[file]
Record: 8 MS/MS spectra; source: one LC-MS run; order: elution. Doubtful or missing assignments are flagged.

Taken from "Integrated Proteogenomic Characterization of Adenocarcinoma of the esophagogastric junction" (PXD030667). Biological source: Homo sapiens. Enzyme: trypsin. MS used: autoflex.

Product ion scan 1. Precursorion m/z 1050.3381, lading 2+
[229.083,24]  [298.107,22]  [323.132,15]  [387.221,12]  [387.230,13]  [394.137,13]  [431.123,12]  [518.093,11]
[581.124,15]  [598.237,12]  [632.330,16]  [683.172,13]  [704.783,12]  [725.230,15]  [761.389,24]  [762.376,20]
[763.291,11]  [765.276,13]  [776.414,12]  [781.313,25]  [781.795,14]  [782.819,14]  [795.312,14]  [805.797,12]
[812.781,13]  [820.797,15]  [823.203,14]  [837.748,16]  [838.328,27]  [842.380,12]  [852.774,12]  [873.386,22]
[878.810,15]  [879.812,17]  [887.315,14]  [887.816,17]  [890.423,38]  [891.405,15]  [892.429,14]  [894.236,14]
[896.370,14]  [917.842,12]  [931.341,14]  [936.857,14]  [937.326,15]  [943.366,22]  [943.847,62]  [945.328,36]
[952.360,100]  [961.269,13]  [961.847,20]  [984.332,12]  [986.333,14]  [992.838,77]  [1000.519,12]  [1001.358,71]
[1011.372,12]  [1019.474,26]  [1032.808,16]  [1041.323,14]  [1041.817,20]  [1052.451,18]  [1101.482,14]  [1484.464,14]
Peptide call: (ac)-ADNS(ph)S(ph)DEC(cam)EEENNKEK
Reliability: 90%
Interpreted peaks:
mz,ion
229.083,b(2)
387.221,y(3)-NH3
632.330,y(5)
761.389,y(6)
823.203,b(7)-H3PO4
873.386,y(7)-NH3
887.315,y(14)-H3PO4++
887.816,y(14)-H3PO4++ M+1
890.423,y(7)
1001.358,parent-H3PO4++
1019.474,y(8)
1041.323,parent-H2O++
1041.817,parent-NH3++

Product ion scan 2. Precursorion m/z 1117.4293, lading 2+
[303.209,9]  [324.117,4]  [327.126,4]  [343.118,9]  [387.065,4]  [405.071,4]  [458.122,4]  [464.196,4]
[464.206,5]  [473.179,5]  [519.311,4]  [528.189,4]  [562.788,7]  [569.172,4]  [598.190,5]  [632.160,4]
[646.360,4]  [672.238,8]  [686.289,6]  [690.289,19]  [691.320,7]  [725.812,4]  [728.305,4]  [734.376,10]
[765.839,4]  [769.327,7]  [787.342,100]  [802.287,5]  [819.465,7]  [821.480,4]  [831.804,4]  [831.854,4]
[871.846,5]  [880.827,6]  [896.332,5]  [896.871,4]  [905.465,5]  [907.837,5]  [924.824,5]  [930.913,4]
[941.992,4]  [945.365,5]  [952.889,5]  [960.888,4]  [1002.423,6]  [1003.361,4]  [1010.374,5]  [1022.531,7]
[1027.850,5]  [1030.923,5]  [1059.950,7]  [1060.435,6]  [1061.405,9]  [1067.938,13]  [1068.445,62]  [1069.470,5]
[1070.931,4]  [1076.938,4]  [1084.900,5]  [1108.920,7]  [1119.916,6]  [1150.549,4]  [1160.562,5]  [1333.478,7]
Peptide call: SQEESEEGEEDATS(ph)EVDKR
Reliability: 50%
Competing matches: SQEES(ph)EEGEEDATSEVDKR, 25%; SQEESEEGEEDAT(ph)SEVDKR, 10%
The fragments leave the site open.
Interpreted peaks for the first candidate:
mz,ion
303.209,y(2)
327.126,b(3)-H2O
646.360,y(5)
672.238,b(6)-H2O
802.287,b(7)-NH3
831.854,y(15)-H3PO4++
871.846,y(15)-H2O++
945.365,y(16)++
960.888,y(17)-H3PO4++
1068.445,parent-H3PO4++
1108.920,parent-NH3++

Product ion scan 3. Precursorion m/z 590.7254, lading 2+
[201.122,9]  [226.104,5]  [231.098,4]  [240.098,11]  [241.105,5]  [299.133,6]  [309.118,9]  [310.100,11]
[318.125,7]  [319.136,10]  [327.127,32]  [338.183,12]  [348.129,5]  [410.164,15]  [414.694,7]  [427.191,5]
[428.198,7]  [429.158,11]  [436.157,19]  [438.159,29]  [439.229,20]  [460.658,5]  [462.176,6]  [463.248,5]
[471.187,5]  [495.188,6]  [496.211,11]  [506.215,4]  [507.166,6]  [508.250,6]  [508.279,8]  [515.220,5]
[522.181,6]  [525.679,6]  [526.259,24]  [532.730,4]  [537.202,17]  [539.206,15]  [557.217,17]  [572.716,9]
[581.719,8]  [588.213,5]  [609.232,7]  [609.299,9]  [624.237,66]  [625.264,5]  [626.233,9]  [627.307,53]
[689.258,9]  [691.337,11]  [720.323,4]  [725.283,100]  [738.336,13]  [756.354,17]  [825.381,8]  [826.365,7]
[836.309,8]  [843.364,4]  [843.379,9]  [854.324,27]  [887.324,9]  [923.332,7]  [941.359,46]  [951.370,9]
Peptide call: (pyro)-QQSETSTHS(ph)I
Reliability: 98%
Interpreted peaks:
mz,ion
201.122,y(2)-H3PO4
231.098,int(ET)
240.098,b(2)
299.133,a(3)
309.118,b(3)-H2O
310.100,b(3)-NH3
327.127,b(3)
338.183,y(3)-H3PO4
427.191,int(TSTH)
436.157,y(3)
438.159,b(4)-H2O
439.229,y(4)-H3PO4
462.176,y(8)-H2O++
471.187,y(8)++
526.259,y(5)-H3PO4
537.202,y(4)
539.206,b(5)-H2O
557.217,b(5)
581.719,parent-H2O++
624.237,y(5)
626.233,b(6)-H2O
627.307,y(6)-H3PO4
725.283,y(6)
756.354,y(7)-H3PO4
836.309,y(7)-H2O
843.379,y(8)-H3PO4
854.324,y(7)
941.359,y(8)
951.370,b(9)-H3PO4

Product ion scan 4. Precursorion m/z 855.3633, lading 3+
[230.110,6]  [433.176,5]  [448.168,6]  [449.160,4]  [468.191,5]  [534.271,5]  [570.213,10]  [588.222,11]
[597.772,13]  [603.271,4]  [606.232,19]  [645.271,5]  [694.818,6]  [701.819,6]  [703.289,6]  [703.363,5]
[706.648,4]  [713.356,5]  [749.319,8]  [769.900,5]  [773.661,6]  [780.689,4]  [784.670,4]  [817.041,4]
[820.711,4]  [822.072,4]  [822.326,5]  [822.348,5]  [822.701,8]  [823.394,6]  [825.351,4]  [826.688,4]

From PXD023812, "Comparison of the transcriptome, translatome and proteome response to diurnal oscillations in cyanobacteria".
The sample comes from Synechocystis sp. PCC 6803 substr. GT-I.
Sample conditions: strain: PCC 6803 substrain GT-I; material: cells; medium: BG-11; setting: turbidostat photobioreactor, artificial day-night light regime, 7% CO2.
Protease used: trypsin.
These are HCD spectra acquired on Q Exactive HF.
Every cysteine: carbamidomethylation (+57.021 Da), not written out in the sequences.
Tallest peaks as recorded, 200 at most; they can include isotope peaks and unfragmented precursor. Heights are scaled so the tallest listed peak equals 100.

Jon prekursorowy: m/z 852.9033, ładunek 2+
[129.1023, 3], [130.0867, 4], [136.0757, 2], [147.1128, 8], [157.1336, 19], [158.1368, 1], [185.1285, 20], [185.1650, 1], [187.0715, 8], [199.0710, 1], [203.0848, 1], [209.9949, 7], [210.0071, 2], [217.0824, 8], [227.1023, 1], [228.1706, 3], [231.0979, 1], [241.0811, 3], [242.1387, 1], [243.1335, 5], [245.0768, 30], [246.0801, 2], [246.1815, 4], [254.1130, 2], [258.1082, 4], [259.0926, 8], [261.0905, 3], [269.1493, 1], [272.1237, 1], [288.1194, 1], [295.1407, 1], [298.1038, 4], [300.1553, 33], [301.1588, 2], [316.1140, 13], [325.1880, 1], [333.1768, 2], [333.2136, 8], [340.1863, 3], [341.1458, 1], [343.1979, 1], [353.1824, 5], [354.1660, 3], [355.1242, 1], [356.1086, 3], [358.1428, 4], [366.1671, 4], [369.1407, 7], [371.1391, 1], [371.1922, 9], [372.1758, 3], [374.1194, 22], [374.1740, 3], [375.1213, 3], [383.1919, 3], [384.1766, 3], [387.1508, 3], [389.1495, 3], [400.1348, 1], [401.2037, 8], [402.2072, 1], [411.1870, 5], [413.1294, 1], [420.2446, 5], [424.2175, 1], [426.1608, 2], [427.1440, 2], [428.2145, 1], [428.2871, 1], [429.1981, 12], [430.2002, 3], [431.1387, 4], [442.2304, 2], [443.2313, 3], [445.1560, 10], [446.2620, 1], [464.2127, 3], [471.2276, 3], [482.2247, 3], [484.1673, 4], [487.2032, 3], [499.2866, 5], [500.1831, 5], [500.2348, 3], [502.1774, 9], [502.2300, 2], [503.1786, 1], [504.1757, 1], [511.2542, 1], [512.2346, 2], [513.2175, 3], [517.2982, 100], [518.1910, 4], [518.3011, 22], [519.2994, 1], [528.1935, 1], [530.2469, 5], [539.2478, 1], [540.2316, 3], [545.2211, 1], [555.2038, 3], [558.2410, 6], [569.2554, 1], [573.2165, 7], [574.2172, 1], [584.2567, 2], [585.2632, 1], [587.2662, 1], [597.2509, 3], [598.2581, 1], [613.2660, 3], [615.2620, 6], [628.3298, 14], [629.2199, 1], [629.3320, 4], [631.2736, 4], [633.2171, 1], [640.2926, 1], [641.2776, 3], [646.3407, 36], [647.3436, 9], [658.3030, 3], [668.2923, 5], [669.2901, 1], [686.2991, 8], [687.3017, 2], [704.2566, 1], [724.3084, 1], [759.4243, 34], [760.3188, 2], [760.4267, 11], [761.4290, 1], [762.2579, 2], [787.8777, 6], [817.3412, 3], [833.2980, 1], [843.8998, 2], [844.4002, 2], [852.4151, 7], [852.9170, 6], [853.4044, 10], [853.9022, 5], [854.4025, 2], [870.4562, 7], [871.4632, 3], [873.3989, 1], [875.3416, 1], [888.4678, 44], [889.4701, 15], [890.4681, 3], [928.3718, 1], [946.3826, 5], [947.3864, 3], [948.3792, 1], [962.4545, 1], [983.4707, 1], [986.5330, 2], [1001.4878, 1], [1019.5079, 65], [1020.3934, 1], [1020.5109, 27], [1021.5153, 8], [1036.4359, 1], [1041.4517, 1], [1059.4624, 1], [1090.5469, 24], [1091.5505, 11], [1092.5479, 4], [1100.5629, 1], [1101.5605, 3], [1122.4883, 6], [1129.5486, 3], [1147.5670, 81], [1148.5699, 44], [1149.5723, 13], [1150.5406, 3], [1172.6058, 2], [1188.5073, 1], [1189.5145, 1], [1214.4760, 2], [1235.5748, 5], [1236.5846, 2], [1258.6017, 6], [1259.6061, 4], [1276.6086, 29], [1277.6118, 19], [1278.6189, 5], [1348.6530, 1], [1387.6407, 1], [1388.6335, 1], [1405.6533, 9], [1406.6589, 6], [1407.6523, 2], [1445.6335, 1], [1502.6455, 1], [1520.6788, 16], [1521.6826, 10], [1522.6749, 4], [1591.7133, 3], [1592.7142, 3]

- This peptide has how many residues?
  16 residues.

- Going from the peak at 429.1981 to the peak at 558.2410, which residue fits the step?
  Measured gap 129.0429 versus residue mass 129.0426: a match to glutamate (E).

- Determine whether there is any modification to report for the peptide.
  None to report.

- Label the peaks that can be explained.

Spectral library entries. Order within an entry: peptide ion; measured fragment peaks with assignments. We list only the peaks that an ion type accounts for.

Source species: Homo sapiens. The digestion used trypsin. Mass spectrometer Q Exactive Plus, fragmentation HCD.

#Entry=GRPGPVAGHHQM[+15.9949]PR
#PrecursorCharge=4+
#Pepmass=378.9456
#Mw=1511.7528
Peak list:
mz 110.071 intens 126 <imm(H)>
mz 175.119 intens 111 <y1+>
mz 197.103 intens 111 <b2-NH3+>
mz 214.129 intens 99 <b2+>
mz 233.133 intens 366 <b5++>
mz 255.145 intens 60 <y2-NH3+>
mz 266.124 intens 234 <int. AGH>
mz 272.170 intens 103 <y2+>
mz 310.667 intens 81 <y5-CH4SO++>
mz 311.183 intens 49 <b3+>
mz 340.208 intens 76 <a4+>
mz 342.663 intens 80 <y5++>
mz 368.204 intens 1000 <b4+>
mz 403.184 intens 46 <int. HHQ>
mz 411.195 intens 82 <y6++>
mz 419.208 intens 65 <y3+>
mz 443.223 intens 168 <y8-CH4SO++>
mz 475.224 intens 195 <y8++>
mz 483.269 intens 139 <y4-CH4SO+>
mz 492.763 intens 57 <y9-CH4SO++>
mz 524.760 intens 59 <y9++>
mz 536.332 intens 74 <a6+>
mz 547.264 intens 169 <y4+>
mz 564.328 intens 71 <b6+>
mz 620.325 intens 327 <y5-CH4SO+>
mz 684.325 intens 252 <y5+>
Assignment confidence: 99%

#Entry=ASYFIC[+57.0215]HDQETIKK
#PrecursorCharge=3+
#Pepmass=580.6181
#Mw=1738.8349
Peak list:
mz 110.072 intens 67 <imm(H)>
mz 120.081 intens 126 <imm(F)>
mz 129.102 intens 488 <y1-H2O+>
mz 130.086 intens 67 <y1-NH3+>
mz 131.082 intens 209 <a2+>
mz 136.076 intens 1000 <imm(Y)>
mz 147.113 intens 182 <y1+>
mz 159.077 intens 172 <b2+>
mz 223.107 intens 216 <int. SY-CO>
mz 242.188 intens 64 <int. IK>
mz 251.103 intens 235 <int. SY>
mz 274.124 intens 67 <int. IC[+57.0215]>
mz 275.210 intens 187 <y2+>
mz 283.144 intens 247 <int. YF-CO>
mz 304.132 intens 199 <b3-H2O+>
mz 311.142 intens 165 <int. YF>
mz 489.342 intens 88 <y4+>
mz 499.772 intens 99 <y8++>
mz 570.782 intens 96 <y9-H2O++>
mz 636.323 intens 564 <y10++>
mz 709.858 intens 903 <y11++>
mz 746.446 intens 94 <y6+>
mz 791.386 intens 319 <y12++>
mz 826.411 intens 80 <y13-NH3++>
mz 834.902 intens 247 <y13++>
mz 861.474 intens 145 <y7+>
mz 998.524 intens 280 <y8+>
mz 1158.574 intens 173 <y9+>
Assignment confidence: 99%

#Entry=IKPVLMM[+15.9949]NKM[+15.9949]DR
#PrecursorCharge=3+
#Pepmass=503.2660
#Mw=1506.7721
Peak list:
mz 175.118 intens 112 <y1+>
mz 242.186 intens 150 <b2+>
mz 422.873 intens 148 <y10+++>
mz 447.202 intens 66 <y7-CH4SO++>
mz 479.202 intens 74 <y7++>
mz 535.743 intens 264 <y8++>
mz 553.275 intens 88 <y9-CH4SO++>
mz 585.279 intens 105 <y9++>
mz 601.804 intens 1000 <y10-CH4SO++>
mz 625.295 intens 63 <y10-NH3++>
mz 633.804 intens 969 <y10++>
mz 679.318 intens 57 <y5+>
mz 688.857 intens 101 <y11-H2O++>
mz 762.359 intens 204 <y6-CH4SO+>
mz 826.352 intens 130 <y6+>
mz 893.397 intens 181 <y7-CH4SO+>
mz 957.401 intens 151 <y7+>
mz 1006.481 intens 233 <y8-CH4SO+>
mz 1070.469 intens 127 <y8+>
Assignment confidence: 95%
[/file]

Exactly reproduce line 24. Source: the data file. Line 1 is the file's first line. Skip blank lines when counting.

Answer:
890.423,y(7)